Once again, I shall put your tender, confused brain at ease. An elevator pitch is your fast-and-furious attempt to impart to an editor or agent the concept of your book in three sentences or less. It should work well both verbally and in writing, and it should grab the editor or agent’s attention and interest immediately. Emphasis on the short and sweet. Imagine you are at a writing conference, and you see the agent of your dreams entering an elevator. On the wings of hope, you squeeze in to join them just before the doors close. It’s just the two of you and they can’t run away. You now have until they reach their floor to pitch your book and snag their interest, and the last thing you want to say is “Well, um, it’s kind of hard to explain…” And that’s where we get the term “elevator pitch.”

The rules are as follows:

  1. Submit one (and only one) elevator pitch directly to my ask box.*
  2. You will have one week, from right the fuck now through Sunday, February 23rd, to enter the game. Any submissions received after midnight, Eastern Standard Time on the 23rd will be disqualified.
  3. Please include your name if you’re submitting anonymously so we know who to credit. Initials or online handles will do.
  4. I will begin posting the elevator pitches right here on Query Quagmire on Monday, February 24th. 
  5. Every elevator pitch I post will come with personalized commentary about what worked or didn’t work with the pitch. As this is a learning experience, I will be as constructive and precise as possible. I will not be answering follow-up questions on any pitch.
  6. I definitely will not be able to post every submission to the Elevator Pitch Game. Apologies in advance. It’s just a numbers thing.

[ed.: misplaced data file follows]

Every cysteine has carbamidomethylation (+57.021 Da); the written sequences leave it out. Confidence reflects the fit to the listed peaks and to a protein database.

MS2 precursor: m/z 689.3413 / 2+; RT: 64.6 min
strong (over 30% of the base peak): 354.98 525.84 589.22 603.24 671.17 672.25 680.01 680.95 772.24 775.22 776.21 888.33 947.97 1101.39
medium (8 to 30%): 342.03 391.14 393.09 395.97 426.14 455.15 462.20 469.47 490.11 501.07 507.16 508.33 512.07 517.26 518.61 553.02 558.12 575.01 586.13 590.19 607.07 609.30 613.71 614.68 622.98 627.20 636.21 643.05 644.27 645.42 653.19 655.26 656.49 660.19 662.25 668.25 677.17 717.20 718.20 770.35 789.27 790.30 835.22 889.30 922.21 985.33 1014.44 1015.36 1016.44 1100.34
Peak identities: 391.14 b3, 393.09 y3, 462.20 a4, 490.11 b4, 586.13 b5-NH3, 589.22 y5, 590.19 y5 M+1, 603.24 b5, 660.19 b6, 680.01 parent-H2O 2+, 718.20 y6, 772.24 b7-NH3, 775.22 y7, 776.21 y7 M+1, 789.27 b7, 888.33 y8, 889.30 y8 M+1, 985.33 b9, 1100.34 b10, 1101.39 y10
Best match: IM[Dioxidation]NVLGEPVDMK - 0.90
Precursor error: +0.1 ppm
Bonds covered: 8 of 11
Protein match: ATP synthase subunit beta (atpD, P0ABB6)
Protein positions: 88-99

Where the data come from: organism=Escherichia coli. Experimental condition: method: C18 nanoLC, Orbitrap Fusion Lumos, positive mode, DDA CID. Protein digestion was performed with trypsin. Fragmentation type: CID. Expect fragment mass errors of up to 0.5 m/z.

7. If you submitted an elevator pitch to the last round of the game, you are welcome to submit a revised pitch, though I can’t guarantee it will be chosen for posting on the blog.
  8. Do not fuck with me. Pitches for published works, fake pitches, and joke pitches will not be tolerated (seriously, someone tried to pitch The Lion, the Witch, and the Wardrobe last time to see if I’d notice). I do not have time to humor your infantile pranks, you spineless cretins. 

Your regularly scheduled Query Quagmire program will continue over the next week, with periodic reminders about the Elevator Pitch Game. Tell your friends. It’s gonna be big. Now…

*If you don’t have a Tumblr account, you may submit your elevator pitch to me via email at QueryQuagmire@gmail.com. 

Patience is a virtue

So please bear with me. It’s been a crazy couple of weeks at work, and as a result my inbox is getting rather full. If you’ve asked me a question this month, please do not ask it again. I’ll get to it when I have a chance. Or I won’t. I do what I want, motherfuckers!

When things return to normal, I’ll have lots of fun activities and shiny things to distract you with. Until then, read a goddamn book and do your homework. Yes, I’m looking at you.

anonymous asked:

I come with an offering of the world's largest white cheddar cheese cheez-it to ask you a question. i write on wattpad and saw that a 1D fanfiction had been picked up to be published by 1 of the big 6. It's not well written, boring and one dimensional. I get that they want to make fast cash from all of the teeny bopper fangirls but in the long run, would it actually be worth it?

I’m going to give you probably the most important piece of advice I have ever given any author during the history of Query Quagmire. Prepare thyself.

Ignore any and all news about fan fiction getting published by the Big Six. 


That way lies madness.

It will be impossible to replicate their success, and the attempt will cost you your personal sanity. If you don’t try to replicate their success and instead simply marvel at the news, you’ll wallow in bitterness and indignation as you contemplate the injustice that Simon and motherfucking Schuster is acquiring One Direction fucking fan fiction while you can’t even get an agent to look at your carefully crafted original literary fiction.

So don’t even, my child. Don’t even.


*Yes, this absolutely includes Fifty Shades of Grey.